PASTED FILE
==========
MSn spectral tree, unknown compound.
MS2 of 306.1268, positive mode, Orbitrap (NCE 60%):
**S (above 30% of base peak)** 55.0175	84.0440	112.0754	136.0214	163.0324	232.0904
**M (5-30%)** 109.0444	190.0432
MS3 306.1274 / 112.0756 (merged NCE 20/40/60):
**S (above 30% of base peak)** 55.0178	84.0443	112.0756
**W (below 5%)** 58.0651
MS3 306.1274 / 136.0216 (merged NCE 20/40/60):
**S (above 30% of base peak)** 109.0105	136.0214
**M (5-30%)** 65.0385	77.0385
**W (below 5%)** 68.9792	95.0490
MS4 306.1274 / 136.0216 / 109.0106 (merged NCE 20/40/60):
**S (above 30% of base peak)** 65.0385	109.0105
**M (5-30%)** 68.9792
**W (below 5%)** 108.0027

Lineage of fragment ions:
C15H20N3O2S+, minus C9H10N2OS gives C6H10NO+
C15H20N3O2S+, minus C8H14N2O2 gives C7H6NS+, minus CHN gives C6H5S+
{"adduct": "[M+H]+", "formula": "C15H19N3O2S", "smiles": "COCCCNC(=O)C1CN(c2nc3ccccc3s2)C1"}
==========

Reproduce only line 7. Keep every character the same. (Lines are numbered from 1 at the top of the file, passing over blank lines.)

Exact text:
**W (below 5%)** 58.0651